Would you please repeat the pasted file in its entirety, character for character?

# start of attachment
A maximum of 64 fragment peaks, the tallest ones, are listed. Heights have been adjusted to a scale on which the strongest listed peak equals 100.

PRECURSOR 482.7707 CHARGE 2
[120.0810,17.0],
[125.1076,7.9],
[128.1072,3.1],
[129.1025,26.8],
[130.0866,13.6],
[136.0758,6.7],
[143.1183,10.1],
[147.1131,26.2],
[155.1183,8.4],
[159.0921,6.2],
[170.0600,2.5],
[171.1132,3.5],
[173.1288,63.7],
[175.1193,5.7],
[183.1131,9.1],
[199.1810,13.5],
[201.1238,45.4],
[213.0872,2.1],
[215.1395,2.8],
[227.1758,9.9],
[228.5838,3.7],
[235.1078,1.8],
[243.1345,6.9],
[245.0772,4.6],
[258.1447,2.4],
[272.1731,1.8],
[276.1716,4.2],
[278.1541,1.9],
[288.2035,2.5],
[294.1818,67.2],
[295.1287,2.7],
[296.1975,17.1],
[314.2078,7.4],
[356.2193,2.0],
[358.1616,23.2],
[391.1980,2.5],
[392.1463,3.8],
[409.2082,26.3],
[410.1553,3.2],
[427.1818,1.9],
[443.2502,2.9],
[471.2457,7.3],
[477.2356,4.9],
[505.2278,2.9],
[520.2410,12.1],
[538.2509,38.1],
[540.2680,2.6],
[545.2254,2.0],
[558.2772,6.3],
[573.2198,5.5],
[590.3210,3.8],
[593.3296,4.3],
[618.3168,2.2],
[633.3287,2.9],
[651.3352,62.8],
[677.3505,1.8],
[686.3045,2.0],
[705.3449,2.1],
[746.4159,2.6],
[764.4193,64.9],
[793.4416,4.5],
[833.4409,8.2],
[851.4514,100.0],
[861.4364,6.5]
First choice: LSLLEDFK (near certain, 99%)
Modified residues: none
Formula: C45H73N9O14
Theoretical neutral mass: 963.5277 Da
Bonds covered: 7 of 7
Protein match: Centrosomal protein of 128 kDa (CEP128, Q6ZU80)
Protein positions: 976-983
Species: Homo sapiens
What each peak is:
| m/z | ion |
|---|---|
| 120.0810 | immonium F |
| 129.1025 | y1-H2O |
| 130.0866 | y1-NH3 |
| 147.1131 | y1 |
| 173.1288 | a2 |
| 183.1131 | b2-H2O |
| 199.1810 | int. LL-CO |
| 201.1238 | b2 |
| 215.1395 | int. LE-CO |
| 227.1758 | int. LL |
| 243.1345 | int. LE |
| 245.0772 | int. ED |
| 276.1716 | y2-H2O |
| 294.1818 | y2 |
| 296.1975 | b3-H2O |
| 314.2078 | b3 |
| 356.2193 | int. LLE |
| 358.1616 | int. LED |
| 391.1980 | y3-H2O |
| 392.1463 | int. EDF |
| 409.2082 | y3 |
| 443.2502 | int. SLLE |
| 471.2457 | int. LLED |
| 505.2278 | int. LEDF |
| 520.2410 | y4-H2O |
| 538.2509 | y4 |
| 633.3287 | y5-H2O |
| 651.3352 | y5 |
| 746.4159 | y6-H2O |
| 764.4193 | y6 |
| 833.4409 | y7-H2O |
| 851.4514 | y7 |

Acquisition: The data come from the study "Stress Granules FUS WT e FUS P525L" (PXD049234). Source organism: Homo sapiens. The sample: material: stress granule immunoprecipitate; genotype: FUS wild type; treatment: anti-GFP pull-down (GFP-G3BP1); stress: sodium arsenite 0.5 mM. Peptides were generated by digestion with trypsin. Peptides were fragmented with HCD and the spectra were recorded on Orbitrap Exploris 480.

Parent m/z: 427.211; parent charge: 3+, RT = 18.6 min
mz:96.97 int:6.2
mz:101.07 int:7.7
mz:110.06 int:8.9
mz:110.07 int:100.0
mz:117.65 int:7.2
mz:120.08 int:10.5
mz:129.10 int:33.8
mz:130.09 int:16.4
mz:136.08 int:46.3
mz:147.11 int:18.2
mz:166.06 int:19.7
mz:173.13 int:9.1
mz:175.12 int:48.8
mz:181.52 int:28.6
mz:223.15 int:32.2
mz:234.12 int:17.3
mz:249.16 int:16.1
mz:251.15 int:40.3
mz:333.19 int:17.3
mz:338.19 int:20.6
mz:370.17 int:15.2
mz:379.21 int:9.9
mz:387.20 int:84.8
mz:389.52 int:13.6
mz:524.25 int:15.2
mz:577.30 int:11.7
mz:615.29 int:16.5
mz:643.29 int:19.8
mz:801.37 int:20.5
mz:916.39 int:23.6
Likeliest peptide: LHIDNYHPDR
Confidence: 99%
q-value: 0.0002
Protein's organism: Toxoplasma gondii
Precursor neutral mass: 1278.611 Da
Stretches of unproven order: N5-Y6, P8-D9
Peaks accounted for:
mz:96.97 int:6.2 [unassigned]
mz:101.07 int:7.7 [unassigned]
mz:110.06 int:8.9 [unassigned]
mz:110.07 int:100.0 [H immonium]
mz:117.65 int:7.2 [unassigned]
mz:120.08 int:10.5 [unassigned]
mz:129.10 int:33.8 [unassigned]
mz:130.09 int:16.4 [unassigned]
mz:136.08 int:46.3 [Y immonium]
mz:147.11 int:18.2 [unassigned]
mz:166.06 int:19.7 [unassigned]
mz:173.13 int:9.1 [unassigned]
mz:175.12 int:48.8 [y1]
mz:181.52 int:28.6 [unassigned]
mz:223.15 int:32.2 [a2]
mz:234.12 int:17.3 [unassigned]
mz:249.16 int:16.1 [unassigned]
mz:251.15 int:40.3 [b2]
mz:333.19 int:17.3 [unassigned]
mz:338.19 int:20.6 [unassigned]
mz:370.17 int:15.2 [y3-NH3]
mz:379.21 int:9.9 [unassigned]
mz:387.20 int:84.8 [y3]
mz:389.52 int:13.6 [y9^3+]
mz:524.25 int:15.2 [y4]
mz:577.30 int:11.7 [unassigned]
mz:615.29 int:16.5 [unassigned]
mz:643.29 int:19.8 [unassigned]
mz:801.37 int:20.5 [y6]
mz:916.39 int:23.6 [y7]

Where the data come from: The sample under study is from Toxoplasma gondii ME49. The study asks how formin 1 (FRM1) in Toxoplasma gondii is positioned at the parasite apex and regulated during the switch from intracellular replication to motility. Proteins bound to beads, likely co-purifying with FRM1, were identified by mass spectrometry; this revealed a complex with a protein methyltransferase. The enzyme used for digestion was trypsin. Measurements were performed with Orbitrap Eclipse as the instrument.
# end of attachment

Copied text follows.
A maximum of 64 fragment peaks, the tallest ones, are listed. Heights have been adjusted to a scale on which the strongest listed peak equals 100.

PRECURSOR 482.7707 CHARGE 2
[120.0810,17.0],
[125.1076,7.9],
[128.1072,3.1],
[129.1025,26.8],
[130.0866,13.6],
[136.0758,6.7],
[143.1183,10.1],
[147.1131,26.2],
[155.1183,8.4],
[159.0921,6.2],
[170.0600,2.5],
[171.1132,3.5],
[173.1288,63.7],
[175.1193,5.7],
[183.1131,9.1],
[199.1810,13.5],
[201.1238,45.4],
[213.0872,2.1],
[215.1395,2.8],
[227.1758,9.9],
[228.5838,3.7],
[235.1078,1.8],
[243.1345,6.9],
[245.0772,4.6],
[258.1447,2.4],
[272.1731,1.8],
[276.1716,4.2],
[278.1541,1.9],
[288.2035,2.5],
[294.1818,67.2],
[295.1287,2.7],
[296.1975,17.1],
[314.2078,7.4],
[356.2193,2.0],
[358.1616,23.2],
[391.1980,2.5],
[392.1463,3.8],
[409.2082,26.3],
[410.1553,3.2],
[427.1818,1.9],
[443.2502,2.9],
[471.2457,7.3],
[477.2356,4.9],
[505.2278,2.9],
[520.2410,12.1],
[538.2509,38.1],
[540.2680,2.6],
[545.2254,2.0],
[558.2772,6.3],
[573.2198,5.5],
[590.3210,3.8],
[593.3296,4.3],
[618.3168,2.2],
[633.3287,2.9],
[651.3352,62.8],
[677.3505,1.8],
[686.3045,2.0],
[705.3449,2.1],
[746.4159,2.6],
[764.4193,64.9],
[793.4416,4.5],
[833.4409,8.2],
[851.4514,100.0],
[861.4364,6.5]
First choice: LSLLEDFK (near certain, 99%)
Modified residues: none
Formula: C45H73N9O14
Theoretical neutral mass: 963.5277 Da
Bonds covered: 7 of 7
Protein match: Centrosomal protein of 128 kDa (CEP128, Q6ZU80)
Protein positions: 976-983
Species: Homo sapiens
What each peak is:
| m/z | ion |
|---|---|
| 120.0810 | immonium F |
| 129.1025 | y1-H2O |
| 130.0866 | y1-NH3 |
| 147.1131 | y1 |
| 173.1288 | a2 |
| 183.1131 | b2-H2O |
| 199.1810 | int. LL-CO |
| 201.1238 | b2 |
| 215.1395 | int. LE-CO |
| 227.1758 | int. LL |
| 243.1345 | int. LE |
| 245.0772 | int. ED |
| 276.1716 | y2-H2O |
| 294.1818 | y2 |
| 296.1975 | b3-H2O |
| 314.2078 | b3 |
| 356.2193 | int. LLE |
| 358.1616 | int. LED |
| 391.1980 | y3-H2O |
| 392.1463 | int. EDF |
| 409.2082 | y3 |
| 443.2502 | int. SLLE |
| 471.2457 | int. LLED |
| 505.2278 | int. LEDF |
| 520.2410 | y4-H2O |
| 538.2509 | y4 |
| 633.3287 | y5-H2O |
| 651.3352 | y5 |
| 746.4159 | y6-H2O |
| 764.4193 | y6 |
| 833.4409 | y7-H2O |
| 851.4514 | y7 |

Acquisition: The data come from the study "Stress Granules FUS WT e FUS P525L" (PXD049234). Source organism: Homo sapiens. The sample: material: stress granule immunoprecipitate; genotype: FUS wild type; treatment: anti-GFP pull-down (GFP-G3BP1); stress: sodium arsenite 0.5 mM. Peptides were generated by digestion with trypsin. Peptides were fragmented with HCD and the spectra were recorded on Orbitrap Exploris 480.

Parent m/z: 427.211; parent charge: 3+, RT = 18.6 min
mz:96.97 int:6.2
mz:101.07 int:7.7
mz:110.06 int:8.9
mz:110.07 int:100.0
mz:117.65 int:7.2
mz:120.08 int:10.5
mz:129.10 int:33.8
mz:130.09 int:16.4
mz:136.08 int:46.3
mz:147.11 int:18.2
mz:166.06 int:19.7
mz:173.13 int:9.1
mz:175.12 int:48.8
mz:181.52 int:28.6
mz:223.15 int:32.2
mz:234.12 int:17.3
mz:249.16 int:16.1
mz:251.15 int:40.3
mz:333.19 int:17.3
mz:338.19 int:20.6
mz:370.17 int:15.2
mz:379.21 int:9.9
mz:387.20 int:84.8
mz:389.52 int:13.6
mz:524.25 int:15.2
mz:577.30 int:11.7
mz:615.29 int:16.5
mz:643.29 int:19.8
mz:801.37 int:20.5
mz:916.39 int:23.6
Likeliest peptide: LHIDNYHPDR
Confidence: 99%
q-value: 0.0002
Protein's organism: Toxoplasma gondii
Precursor neutral mass: 1278.611 Da
Stretches of unproven order: N5-Y6, P8-D9
Peaks accounted for:
mz:96.97 int:6.2 [unassigned]
mz:101.07 int:7.7 [unassigned]
mz:110.06 int:8.9 [unassigned]
mz:110.07 int:100.0 [H immonium]
mz:117.65 int:7.2 [unassigned]
mz:120.08 int:10.5 [unassigned]
mz:129.10 int:33.8 [unassigned]
mz:130.09 int:16.4 [unassigned]
mz:136.08 int:46.3 [Y immonium]
mz:147.11 int:18.2 [unassigned]
mz:166.06 int:19.7 [unassigned]
mz:173.13 int:9.1 [unassigned]
mz:175.12 int:48.8 [y1]
mz:181.52 int:28.6 [unassigned]
mz:223.15 int:32.2 [a2]
mz:234.12 int:17.3 [unassigned]
mz:249.16 int:16.1 [unassigned]
mz:251.15 int:40.3 [b2]
mz:333.19 int:17.3 [unassigned]
mz:338.19 int:20.6 [unassigned]
mz:370.17 int:15.2 [y3-NH3]
mz:379.21 int:9.9 [unassigned]
mz:387.20 int:84.8 [y3]
mz:389.52 int:13.6 [y9^3+]
mz:524.25 int:15.2 [y4]
mz:577.30 int:11.7 [unassigned]
mz:615.29 int:16.5 [unassigned]
mz:643.29 int:19.8 [unassigned]
mz:801.37 int:20.5 [y6]
mz:916.39 int:23.6 [y7]

Where the data come from: The sample under study is from Toxoplasma gondii ME49. The study asks how formin 1 (FRM1) in Toxoplasma gondii is positioned at the parasite apex and regulated during the switch from intracellular replication to motility. Proteins bound to beads, likely co-purifying with FRM1, were identified by mass spectrometry; this revealed a complex with a protein methyltransferase. The enzyme used for digestion was trypsin. Measurements were performed with Orbitrap Eclipse as the instrument.